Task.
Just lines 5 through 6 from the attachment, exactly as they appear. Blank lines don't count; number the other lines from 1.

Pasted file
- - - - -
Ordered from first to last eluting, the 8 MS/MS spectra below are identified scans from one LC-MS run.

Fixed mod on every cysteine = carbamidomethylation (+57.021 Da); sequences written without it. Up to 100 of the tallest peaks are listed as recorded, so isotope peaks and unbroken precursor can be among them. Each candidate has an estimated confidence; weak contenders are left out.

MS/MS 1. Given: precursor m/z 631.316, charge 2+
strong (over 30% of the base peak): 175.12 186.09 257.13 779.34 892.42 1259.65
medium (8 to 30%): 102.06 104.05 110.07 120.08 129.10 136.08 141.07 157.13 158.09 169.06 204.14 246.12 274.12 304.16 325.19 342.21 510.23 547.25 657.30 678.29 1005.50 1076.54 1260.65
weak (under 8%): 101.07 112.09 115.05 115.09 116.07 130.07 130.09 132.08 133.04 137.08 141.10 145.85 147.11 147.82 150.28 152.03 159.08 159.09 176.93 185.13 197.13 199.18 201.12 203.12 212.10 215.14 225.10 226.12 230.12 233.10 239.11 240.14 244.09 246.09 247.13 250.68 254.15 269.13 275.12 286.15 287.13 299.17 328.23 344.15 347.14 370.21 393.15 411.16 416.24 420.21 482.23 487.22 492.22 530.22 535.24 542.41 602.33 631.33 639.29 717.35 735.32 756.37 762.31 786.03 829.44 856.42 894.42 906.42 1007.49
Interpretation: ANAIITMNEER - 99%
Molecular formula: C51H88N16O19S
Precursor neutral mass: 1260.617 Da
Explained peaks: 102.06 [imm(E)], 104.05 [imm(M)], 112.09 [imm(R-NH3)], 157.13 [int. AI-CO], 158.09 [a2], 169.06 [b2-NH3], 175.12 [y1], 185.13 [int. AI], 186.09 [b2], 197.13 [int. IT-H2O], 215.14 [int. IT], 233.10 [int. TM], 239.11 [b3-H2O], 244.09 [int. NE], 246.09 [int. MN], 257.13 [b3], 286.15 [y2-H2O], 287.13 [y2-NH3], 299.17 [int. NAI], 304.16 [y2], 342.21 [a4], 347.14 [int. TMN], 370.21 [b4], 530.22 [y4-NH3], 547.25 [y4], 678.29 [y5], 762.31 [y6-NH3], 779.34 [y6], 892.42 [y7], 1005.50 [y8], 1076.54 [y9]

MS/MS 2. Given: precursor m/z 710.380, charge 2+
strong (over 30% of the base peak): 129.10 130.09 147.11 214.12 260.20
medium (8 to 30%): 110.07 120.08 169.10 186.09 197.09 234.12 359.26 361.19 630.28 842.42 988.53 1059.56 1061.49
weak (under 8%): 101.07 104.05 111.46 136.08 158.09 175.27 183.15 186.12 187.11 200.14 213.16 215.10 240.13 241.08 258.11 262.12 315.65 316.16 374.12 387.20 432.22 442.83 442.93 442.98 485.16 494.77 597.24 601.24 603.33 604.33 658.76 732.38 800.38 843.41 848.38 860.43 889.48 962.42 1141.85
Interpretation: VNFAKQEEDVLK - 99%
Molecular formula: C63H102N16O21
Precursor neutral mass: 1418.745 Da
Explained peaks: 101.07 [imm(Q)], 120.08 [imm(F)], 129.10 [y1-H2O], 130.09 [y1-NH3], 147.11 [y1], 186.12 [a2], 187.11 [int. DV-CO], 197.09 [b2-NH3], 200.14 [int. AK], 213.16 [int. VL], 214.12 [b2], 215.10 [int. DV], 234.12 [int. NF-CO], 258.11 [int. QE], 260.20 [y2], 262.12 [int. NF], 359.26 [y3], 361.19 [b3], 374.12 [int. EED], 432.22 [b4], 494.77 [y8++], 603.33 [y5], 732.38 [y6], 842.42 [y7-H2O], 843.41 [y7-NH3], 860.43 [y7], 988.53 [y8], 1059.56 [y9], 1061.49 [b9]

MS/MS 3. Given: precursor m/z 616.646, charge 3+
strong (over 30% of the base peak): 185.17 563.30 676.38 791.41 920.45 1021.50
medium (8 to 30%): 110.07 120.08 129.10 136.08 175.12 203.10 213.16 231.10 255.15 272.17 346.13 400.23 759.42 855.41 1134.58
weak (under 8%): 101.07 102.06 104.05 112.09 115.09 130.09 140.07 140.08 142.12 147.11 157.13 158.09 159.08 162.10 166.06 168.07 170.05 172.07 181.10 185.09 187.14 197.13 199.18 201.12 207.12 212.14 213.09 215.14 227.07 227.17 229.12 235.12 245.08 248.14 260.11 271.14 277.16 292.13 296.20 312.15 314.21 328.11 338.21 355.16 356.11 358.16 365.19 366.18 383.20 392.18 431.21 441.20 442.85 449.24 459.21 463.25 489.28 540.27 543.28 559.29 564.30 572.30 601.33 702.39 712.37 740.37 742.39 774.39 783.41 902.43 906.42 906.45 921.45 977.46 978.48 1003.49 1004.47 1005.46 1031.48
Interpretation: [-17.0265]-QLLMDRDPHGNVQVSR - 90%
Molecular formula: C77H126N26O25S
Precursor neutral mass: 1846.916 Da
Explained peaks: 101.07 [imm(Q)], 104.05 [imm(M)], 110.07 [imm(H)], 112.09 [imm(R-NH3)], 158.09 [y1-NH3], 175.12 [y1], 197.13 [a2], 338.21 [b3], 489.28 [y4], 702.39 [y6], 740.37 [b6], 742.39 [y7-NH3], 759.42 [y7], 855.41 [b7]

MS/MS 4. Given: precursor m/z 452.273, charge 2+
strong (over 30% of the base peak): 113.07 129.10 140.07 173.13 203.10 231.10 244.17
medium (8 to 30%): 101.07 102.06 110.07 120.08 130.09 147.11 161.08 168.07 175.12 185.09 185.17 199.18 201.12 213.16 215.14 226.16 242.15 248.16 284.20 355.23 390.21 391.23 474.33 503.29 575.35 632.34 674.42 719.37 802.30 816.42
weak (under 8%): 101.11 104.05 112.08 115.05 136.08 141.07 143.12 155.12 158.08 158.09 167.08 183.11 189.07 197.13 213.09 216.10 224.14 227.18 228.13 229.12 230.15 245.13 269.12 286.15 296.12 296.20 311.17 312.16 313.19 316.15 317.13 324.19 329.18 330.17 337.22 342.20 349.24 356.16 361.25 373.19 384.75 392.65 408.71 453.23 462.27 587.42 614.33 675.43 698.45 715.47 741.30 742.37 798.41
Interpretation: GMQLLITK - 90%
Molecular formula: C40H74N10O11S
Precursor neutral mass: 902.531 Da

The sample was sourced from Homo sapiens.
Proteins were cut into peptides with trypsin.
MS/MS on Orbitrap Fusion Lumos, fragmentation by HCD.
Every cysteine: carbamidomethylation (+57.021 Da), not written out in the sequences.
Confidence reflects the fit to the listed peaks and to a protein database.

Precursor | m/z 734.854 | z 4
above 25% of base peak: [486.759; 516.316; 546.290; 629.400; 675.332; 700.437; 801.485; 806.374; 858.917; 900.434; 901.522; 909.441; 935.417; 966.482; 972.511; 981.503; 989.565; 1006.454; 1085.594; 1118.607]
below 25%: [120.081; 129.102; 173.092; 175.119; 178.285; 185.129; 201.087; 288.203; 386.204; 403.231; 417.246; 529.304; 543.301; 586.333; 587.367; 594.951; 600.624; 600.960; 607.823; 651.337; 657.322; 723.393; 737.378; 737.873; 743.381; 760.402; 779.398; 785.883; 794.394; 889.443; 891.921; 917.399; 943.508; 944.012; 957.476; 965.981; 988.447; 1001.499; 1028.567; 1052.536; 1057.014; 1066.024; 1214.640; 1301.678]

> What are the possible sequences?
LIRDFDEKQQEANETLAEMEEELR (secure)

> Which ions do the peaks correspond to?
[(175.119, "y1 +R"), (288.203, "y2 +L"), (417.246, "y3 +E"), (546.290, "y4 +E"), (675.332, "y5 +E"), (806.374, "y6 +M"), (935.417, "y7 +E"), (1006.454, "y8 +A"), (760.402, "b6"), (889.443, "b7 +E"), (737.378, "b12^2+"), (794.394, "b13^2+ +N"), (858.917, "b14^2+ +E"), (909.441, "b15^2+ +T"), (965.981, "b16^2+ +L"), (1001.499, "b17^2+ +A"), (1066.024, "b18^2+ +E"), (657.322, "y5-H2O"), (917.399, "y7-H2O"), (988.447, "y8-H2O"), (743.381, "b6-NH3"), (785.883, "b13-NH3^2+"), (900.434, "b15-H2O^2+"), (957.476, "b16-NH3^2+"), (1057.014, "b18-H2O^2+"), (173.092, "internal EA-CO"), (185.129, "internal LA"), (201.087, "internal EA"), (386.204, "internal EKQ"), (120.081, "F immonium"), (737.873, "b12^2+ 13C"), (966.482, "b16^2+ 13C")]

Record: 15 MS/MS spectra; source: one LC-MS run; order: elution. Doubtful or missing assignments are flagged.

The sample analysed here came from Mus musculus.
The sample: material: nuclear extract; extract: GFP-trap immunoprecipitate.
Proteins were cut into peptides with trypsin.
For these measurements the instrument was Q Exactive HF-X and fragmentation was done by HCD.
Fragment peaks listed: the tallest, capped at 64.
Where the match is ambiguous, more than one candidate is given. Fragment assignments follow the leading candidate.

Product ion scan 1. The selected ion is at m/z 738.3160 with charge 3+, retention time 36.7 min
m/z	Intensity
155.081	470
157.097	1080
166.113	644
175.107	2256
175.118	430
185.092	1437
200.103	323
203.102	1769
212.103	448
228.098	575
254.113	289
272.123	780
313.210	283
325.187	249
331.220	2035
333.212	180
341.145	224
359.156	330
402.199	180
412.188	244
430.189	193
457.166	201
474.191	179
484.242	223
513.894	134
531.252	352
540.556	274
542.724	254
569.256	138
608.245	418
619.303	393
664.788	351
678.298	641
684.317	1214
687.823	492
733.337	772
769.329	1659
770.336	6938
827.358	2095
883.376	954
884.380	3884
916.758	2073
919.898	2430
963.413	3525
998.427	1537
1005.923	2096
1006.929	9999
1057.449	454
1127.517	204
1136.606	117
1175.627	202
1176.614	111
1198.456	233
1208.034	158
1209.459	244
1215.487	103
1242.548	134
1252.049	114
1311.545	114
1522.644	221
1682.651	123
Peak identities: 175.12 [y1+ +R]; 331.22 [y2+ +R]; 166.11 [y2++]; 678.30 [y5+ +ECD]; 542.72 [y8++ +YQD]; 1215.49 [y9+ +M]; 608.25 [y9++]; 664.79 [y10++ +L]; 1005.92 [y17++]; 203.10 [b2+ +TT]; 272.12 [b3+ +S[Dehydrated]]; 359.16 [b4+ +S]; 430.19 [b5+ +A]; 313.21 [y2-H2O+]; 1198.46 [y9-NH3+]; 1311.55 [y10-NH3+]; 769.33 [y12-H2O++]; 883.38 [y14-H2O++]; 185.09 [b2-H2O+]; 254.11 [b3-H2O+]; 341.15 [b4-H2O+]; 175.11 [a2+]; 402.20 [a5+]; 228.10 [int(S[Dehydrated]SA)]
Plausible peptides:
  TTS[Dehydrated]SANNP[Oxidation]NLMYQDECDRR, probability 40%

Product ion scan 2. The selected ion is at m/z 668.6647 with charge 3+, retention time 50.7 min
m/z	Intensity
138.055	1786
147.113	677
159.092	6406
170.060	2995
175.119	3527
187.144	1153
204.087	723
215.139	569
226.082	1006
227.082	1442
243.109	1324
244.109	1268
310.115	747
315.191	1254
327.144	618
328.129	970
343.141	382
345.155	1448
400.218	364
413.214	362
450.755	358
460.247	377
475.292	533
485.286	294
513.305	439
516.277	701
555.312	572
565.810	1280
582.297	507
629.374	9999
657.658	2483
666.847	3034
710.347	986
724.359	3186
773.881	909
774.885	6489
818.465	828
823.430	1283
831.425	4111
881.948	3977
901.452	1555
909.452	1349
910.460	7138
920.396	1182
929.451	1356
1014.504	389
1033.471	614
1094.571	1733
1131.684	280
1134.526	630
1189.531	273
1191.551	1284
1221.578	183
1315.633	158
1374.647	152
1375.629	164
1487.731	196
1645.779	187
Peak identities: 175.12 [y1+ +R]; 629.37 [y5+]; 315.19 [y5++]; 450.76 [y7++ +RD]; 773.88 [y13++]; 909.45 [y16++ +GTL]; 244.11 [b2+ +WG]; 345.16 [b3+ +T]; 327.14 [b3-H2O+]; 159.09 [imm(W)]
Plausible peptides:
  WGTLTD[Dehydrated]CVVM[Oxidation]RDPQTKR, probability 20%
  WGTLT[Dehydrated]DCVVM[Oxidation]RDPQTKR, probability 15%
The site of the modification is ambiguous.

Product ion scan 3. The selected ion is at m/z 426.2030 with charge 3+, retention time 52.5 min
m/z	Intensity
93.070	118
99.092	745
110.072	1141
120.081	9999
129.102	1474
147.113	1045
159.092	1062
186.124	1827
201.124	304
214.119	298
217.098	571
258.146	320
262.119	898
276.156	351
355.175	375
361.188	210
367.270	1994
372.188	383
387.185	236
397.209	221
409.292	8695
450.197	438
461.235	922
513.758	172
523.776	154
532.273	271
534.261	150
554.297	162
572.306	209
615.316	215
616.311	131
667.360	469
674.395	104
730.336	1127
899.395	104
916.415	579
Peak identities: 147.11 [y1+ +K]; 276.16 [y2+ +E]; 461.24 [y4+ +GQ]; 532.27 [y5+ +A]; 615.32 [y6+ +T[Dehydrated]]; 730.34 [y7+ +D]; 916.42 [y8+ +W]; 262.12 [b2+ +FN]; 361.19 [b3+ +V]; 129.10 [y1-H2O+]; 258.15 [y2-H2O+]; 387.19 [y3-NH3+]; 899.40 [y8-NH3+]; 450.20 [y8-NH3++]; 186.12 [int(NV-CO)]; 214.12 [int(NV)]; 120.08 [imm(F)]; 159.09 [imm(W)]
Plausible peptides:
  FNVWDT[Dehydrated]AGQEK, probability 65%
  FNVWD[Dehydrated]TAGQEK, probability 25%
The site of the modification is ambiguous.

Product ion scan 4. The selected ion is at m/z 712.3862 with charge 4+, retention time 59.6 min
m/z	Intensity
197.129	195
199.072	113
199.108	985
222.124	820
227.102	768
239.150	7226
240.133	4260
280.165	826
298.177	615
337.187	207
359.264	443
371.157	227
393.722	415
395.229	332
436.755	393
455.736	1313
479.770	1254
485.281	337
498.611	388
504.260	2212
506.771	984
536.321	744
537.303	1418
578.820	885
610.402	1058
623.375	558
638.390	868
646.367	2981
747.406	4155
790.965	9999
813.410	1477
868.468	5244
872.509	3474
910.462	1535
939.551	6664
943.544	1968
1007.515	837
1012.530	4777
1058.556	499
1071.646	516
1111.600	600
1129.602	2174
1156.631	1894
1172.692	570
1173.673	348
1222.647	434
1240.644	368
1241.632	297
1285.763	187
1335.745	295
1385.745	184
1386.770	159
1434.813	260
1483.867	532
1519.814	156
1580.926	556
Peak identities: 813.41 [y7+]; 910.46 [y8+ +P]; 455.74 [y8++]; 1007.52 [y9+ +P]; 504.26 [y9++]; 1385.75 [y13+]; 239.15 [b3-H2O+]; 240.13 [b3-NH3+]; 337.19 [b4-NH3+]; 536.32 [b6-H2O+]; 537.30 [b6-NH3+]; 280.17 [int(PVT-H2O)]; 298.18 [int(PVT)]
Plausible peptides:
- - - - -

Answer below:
medium (8 to 30%): 102.06 104.05 110.07 120.08 129.10 136.08 141.07 157.13 158.09 169.06 204.14 246.12 274.12 304.16 325.19 342.21 510.23 547.25 657.30 678.29 1005.50 1076.54 1260.65
weak (under 8%): 101.07 112.09 115.05 115.09 116.07 130.07 130.09 132.08 133.04 137.08 141.10 145.85 147.11 147.82 150.28 152.03 159.08 159.09 176.93 185.13 197.13 199.18 201.12 203.12 212.10 215.14 225.10 226.12 230.12 233.10 239.11 240.14 244.09 246.09 247.13 250.68 254.15 269.13 275.12 286.15 287.13 299.17 328.23 344.15 347.14 370.21 393.15 411.16 416.24 420.21 482.23 487.22 492.22 530.22 535.24 542.41 602.33 631.33 639.29 717.35 735.32 756.37 762.31 786.03 829.44 856.42 894.42 906.42 1007.49